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Is there any way to legalize a deck that was built with no permit?

Centreville, VA |

We are in the process of selling my parent's townhouse. During the process we discovered my father had built the deck without getting permits and the deck is not in compliance with current code (has to be free standing and isn't).

I am told that if we find a buyer, their bank probably won't approve them for a loan unless the deck is brought in compliance.

Is there a way to legalize the deck even though it doesn't comply with current code or is tearing down our only option? I heard something about filing for "variance". What is that and does that apply to our situation? The house is in Fairfax County, VA.

Attorney Answers 3


  1. Usually, you can contact the locality and have an inspector come out. If the inspection requires ripping some of it apart or making changes, then that needs to be done. If he gets to them before they get to him, there shouldn't be any penalties, just charges for the permit.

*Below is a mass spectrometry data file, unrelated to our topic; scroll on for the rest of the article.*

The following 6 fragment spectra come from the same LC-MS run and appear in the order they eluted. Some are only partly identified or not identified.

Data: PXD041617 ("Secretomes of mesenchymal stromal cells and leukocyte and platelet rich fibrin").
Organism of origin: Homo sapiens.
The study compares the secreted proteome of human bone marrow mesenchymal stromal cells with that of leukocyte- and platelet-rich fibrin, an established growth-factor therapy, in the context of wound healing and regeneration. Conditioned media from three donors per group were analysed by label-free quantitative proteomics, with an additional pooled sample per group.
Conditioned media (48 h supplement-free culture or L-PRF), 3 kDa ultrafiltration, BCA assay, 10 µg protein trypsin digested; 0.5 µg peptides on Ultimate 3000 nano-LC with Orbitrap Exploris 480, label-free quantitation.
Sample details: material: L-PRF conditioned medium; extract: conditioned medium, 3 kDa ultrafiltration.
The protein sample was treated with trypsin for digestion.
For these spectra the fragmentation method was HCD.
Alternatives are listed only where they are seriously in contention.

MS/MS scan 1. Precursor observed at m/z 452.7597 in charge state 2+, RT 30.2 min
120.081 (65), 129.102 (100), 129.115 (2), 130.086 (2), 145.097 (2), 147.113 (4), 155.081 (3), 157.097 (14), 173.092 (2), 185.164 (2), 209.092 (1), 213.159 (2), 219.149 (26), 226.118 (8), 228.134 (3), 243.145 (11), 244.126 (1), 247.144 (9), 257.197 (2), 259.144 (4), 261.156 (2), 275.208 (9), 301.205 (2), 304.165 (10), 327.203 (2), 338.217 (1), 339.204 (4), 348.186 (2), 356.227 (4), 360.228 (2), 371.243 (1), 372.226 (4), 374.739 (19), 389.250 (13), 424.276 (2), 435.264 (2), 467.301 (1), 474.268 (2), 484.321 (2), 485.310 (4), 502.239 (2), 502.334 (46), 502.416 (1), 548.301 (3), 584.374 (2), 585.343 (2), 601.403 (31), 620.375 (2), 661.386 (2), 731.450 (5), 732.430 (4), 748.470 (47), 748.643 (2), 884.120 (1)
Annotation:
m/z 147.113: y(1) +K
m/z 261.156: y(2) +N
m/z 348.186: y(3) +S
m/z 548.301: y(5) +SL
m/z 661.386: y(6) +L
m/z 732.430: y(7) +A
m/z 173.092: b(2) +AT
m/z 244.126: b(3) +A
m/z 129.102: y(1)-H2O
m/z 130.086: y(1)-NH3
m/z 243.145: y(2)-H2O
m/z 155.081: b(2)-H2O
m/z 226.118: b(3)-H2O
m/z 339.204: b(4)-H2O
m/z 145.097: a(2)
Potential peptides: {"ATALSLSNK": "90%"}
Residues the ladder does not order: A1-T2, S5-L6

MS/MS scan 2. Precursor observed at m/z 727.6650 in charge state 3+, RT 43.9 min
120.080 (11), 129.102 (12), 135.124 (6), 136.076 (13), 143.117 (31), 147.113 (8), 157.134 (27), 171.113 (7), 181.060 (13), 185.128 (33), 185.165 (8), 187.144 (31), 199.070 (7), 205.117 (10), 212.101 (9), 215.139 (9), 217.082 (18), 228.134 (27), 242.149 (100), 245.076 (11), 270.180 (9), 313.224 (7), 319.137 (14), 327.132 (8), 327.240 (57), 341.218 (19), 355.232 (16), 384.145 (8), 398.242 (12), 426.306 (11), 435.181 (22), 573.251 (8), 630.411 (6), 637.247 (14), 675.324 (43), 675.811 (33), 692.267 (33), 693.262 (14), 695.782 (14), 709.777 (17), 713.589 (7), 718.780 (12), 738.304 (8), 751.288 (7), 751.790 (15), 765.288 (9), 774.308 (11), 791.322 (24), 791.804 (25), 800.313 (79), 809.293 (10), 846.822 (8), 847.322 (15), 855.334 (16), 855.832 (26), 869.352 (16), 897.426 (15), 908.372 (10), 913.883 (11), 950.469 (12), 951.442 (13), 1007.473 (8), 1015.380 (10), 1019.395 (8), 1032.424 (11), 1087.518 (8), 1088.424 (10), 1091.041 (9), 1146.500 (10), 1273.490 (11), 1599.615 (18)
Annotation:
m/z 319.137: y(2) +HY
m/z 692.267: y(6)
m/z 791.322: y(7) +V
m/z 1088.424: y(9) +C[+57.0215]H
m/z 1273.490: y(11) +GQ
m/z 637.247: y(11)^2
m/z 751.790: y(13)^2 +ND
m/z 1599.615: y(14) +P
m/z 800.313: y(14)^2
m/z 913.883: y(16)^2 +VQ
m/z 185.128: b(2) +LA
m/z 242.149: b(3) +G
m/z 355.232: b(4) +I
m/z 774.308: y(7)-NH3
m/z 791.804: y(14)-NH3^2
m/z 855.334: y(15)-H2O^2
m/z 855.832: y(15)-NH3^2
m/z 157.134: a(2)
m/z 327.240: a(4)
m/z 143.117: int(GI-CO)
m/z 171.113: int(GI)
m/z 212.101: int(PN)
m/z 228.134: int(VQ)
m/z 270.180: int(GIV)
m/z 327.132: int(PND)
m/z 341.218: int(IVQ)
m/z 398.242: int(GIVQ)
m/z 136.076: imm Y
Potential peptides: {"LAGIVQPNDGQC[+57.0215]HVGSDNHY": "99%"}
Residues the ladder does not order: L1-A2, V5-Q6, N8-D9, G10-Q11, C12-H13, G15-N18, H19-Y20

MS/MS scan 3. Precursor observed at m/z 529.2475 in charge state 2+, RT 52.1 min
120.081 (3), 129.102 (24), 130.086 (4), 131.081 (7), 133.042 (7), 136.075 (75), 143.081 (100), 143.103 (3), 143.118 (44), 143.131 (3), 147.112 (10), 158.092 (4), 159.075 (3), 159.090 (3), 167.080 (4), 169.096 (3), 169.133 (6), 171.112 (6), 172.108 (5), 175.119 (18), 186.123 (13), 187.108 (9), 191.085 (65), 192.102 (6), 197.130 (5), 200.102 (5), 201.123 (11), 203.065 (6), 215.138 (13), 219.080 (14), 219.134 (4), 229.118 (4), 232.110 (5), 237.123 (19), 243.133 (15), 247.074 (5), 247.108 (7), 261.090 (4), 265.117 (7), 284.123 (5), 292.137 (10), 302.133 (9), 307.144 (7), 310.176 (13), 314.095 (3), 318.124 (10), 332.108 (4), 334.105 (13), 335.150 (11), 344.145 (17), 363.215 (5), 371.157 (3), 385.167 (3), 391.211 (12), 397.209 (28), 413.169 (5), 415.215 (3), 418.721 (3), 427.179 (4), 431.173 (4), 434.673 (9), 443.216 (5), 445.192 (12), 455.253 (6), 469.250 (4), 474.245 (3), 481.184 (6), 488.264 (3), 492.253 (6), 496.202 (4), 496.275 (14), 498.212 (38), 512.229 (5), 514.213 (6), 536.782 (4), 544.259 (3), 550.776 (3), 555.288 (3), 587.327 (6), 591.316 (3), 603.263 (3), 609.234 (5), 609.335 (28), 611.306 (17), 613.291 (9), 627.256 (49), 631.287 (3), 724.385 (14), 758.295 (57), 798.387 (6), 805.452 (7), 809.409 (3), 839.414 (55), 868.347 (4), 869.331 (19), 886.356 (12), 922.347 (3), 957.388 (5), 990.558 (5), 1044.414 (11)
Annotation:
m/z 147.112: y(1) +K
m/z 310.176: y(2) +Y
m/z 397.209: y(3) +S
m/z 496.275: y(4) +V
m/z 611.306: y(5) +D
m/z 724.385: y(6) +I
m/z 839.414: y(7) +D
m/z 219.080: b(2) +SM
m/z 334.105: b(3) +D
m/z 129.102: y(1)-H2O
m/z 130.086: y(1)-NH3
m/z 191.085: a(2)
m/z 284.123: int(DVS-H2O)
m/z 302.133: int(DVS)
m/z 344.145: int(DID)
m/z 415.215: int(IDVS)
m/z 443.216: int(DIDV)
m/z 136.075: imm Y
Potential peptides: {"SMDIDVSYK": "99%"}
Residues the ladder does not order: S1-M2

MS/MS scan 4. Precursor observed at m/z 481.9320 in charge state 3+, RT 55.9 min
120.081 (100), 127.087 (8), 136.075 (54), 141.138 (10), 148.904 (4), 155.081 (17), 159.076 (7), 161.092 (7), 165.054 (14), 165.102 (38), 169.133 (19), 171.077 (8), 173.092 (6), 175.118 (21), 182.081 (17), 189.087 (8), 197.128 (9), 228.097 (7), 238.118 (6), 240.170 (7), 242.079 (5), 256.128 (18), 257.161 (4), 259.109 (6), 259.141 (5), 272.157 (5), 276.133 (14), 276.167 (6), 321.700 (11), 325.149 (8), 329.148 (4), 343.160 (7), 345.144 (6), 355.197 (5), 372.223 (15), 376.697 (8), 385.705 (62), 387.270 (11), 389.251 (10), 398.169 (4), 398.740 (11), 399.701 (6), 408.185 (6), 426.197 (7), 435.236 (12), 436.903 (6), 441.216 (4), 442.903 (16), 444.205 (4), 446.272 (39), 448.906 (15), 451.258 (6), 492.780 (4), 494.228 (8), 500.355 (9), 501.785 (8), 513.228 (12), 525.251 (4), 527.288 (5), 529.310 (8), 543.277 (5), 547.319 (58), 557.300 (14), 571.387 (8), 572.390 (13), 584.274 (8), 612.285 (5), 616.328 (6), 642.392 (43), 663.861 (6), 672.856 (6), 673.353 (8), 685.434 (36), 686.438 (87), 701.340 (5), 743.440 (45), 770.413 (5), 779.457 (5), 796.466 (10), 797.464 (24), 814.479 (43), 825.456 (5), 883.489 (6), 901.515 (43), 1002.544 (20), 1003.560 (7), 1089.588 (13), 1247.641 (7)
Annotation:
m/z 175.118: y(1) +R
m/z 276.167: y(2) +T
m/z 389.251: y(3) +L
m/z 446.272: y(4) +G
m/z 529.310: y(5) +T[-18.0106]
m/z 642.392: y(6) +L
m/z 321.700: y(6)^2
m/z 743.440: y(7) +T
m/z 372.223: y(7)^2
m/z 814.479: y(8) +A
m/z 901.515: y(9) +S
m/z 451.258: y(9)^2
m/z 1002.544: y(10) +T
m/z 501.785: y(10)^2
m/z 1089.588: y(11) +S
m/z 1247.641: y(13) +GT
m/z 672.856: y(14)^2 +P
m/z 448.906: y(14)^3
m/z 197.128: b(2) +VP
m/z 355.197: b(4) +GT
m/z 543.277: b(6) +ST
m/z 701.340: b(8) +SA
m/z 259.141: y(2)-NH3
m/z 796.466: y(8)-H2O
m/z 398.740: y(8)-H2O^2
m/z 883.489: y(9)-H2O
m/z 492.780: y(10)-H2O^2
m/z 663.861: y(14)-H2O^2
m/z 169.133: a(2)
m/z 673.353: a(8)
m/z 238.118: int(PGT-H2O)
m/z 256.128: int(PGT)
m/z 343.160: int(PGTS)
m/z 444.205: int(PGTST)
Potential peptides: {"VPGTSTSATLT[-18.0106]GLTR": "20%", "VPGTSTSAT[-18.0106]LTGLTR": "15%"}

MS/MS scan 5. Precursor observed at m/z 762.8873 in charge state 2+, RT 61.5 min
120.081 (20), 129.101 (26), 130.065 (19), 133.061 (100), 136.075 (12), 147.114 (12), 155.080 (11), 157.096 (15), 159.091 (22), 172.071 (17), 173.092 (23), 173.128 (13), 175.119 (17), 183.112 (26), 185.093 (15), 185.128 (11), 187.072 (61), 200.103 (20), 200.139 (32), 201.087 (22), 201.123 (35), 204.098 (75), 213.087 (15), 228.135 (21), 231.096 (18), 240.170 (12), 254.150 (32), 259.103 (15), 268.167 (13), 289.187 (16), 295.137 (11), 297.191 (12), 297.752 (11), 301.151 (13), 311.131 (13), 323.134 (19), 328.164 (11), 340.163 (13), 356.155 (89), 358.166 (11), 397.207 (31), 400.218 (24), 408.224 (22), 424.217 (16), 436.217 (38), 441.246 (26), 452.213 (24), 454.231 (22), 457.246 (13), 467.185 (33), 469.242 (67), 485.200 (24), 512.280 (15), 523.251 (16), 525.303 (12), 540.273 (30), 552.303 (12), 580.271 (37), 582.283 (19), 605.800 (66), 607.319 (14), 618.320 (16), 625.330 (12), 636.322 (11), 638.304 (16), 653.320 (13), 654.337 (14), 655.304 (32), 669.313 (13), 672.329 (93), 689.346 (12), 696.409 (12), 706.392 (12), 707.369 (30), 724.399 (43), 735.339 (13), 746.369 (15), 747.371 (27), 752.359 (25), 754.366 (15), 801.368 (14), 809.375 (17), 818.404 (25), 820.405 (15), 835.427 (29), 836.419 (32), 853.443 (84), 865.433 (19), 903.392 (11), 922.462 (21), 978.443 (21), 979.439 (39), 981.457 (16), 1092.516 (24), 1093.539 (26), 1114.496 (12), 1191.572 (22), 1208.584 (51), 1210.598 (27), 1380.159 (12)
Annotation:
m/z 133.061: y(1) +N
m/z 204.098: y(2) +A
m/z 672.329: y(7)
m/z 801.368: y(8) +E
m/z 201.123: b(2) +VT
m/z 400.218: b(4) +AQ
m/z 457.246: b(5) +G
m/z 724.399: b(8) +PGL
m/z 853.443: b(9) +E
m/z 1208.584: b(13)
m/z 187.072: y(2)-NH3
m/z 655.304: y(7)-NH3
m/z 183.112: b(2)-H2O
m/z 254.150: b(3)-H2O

Mr. Goldstein is a Virginia-licensed attorney only. The information is not, nor is it intended to be, legal advice. You should consult an attorney for individual advice regarding your own situation. Answering this question does not in any way constitute legal representation. Contacting Mitchell Goldstein or the Goldstein Law Group does not constitute legal representation, nor is any information you provide protected by attorney-client privilege until otherwise advised.


  2. I agree with the prior answer, however, I question the requirement for the deck to be free standing. I cannot believe that the VA building code would not allow it to be tied into the house. You should ask the Inspector for the code section he is citing and then read the code for yourself.


  3. *I suggest that you hire a contractor, and have the contractor draw up plans for the deck to include any changes necessary to make the deck conforming. Then have the contractor pull a building permit for the deck and make any necessary changes so that it can be inspected and closed.

    If code enforcement or the building department inspect it without an open permit, your parents could be fined. Many jurisdictions charge double (or more) for "after the fact" permits.

    You will not get a variance from this kind of requirement.